Forget me not…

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What is it about the love of babies and animals anyway, specifically when it comes to Alzheimer’s disease? Is it because there are no preconceived beliefs? No judgment? Only acceptance? Is it because the individual suffering from the later stages of Alzheimer’s disease is said to have the comprehension of a 3-5 year old due to brain shrinkage?

Most people feel they would love to have their childhood back, if only to look at the world through a child’s eyes. Although Alzheimer’s disease is a progressive debilitating disease, childlike qualities can shine through, but remembering that these people are adults is crucial. And with adulthood comes a past. I’ve always said that ‘it’s not the disease that defines the person, in fact, it’s quite the opposite’. Repeatedly, I tried to tell as many staff I could Mom’s personal history. I wanted them to know she was a ‘sweet’ lady who loved people and cared deeply. I wanted them to know she had a husband who had passed away year’s prior, and 2 children who made her entire world complete. Sure she had quirks (don’t we all?), but there were ways to work with and around those quirks. She just needed one on one time and companionship. She needed to feel loved and relevant. Isn’t that what we, as people, all want but more categorically need? It’s a travesty to know we treat our elderly and individuals living in long-term care with such scorn. Don’t get me wrong; most of the people who work in long-term care are exceptional at their jobs, there are just not enough of them. Staffing is at it’s lowest, most of the staff are part-time workers, and some barely make it by on a very low wage. Many staff (Personal Support Workers and Recreation) carry separate jobs at more than one facility in order to get by.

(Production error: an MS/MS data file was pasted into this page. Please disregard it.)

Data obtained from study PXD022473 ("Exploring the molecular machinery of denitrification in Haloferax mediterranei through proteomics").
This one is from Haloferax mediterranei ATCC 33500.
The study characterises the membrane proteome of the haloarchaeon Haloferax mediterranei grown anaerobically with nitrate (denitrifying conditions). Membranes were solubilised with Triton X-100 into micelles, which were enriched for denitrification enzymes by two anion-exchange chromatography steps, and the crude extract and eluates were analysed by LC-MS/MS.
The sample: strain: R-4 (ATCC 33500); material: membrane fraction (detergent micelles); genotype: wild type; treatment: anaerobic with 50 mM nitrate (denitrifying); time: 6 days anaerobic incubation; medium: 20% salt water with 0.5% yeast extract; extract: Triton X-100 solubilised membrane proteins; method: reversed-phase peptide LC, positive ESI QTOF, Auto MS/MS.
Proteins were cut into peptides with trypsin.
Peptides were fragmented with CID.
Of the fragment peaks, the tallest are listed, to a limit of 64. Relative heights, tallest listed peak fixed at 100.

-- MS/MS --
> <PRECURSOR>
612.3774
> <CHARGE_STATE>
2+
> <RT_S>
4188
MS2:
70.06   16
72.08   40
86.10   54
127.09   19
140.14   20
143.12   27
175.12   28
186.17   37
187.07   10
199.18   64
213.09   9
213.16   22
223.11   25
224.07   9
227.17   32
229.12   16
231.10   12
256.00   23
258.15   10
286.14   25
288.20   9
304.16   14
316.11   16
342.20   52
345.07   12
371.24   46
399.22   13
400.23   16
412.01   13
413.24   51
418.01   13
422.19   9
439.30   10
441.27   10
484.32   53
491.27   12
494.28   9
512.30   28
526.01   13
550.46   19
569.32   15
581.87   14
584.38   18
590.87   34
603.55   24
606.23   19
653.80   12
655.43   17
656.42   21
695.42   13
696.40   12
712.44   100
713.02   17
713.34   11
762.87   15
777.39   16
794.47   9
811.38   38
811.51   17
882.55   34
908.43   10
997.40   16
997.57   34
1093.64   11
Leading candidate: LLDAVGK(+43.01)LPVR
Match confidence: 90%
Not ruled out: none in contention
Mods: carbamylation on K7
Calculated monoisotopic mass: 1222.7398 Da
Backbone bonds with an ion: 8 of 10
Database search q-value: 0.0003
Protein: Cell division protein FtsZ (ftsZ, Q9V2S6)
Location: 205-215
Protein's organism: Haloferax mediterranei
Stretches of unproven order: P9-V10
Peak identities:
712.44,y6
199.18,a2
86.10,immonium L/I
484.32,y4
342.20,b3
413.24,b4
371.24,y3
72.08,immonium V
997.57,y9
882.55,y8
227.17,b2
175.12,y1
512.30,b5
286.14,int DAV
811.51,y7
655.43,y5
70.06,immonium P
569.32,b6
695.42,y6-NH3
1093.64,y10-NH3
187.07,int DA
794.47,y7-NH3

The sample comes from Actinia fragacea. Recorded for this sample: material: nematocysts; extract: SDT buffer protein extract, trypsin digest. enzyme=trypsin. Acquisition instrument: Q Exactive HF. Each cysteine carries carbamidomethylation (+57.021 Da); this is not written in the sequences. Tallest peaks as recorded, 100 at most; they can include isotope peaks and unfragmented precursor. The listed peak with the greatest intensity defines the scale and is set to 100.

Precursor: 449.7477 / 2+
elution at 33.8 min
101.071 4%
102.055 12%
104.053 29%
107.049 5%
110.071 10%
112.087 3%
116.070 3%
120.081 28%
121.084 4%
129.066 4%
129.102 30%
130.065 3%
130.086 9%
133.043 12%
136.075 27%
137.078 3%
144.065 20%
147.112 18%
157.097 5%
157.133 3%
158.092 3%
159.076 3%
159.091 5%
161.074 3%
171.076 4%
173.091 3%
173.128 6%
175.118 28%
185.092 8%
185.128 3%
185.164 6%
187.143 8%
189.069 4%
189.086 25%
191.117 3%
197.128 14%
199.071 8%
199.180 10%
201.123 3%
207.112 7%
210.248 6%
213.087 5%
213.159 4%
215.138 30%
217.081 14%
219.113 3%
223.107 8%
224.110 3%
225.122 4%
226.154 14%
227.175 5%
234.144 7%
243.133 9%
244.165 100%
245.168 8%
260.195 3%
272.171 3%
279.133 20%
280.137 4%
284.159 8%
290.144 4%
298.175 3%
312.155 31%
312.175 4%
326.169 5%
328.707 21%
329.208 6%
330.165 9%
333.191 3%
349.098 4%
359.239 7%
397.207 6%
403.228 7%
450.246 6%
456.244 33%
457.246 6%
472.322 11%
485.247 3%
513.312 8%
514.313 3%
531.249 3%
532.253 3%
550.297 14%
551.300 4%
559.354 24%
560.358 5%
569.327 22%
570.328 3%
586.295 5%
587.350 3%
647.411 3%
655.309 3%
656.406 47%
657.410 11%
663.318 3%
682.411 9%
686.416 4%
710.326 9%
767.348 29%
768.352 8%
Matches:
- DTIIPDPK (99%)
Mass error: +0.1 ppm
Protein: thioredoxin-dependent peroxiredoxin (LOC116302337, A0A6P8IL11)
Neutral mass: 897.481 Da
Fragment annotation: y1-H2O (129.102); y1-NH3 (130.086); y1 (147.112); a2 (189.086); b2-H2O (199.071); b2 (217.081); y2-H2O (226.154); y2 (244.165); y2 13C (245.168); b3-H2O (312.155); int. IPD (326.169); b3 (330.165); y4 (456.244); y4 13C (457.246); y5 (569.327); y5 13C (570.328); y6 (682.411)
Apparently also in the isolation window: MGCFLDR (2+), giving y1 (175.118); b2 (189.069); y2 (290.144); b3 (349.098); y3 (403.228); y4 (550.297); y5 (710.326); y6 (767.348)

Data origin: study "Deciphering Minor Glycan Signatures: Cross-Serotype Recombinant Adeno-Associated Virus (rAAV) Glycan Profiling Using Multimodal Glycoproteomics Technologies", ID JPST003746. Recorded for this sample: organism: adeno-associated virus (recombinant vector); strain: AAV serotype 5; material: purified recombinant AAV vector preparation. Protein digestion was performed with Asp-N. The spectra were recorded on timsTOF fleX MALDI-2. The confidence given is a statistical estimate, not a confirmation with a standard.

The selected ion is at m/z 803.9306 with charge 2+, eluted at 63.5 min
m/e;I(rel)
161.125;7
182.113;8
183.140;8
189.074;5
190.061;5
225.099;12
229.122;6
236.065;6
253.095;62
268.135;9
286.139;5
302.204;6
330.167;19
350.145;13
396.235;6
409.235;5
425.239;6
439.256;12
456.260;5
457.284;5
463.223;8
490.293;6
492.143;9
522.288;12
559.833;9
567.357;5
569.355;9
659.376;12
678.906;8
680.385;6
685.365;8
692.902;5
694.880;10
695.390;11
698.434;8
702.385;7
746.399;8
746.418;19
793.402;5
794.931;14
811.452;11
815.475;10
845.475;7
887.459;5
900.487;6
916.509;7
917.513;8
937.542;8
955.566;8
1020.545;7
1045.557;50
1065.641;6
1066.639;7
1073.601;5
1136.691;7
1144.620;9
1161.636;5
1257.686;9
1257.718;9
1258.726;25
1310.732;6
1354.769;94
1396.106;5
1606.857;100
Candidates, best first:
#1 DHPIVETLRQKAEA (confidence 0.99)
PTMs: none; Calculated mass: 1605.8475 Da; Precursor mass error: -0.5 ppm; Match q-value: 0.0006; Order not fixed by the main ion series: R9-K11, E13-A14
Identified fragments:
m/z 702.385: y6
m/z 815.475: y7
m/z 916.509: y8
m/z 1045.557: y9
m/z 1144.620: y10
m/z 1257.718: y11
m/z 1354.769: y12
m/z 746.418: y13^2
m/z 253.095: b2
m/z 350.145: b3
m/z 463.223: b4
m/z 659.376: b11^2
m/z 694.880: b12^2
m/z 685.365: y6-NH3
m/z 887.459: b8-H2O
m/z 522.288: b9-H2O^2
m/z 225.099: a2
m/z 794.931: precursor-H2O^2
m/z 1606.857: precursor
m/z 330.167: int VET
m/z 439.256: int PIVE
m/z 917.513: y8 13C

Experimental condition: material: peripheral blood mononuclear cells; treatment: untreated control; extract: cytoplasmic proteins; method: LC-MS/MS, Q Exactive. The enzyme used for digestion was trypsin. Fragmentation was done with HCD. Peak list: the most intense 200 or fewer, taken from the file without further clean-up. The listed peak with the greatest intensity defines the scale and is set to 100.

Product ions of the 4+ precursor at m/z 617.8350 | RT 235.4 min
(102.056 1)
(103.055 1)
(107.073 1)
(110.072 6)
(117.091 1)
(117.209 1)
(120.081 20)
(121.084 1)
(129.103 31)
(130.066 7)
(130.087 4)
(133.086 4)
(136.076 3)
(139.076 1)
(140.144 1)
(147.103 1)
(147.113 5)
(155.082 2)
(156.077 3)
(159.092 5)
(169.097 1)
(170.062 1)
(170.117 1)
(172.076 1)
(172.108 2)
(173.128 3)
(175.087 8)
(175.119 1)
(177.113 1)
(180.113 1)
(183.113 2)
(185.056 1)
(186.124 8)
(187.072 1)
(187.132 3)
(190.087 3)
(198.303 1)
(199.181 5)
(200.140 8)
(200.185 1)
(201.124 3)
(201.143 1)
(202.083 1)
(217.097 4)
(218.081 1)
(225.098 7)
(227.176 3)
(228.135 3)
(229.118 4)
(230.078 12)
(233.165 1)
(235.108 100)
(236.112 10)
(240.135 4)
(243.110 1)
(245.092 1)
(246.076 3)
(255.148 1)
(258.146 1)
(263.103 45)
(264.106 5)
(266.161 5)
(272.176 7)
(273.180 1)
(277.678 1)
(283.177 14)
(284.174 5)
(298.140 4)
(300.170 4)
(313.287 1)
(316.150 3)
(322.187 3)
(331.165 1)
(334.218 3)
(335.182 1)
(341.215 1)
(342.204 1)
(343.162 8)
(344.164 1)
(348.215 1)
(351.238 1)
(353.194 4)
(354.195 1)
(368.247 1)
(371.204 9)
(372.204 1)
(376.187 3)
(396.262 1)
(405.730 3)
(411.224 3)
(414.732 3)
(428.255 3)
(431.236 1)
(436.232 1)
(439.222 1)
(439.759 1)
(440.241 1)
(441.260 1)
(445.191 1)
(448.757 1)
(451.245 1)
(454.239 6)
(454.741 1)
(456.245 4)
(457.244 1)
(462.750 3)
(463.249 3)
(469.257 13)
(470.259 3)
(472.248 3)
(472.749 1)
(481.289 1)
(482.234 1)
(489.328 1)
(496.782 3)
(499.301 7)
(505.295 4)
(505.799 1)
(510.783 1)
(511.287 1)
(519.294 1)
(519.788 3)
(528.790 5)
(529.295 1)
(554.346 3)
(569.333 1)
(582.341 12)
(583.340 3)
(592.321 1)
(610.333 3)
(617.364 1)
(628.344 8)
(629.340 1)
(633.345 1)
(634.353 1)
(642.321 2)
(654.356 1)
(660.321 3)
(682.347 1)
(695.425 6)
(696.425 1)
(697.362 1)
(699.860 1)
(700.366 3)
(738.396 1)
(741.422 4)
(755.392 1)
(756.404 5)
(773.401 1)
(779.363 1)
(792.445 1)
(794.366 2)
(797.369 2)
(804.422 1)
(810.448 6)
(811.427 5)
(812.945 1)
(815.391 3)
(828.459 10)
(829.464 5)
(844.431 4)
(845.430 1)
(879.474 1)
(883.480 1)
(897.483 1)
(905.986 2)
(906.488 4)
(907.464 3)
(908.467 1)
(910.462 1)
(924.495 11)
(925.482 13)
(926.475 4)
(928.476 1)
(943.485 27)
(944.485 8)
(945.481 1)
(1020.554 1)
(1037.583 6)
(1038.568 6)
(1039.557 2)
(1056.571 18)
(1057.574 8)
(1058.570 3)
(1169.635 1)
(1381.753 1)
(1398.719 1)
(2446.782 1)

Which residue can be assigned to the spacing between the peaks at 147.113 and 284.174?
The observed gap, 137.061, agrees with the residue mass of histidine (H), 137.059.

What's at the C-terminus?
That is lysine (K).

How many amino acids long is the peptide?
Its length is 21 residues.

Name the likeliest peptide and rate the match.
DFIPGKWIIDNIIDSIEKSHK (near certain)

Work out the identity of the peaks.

Society needs to take a long and very hard look at how our elderly are treated. Ageism is not just a word, it is a reality; A reality that none of us can escape. The lessons we can learn from seniors are wide and varied. We can learn what to do, and in some cases, what not to do. In essence just because these individuals no longer have jobs, doesn’t mean they cannot teach the rest of us important life lessons, yes even if they suffer from Alzheimer’s disease. Patience, communication, body language, music, laughter; all of these qualities still reside in the person suffering from the disease. Let’s not forget them, even if we think, they have forgotten us.

 

© 2014 Paula Bilz. All Rights Reserved.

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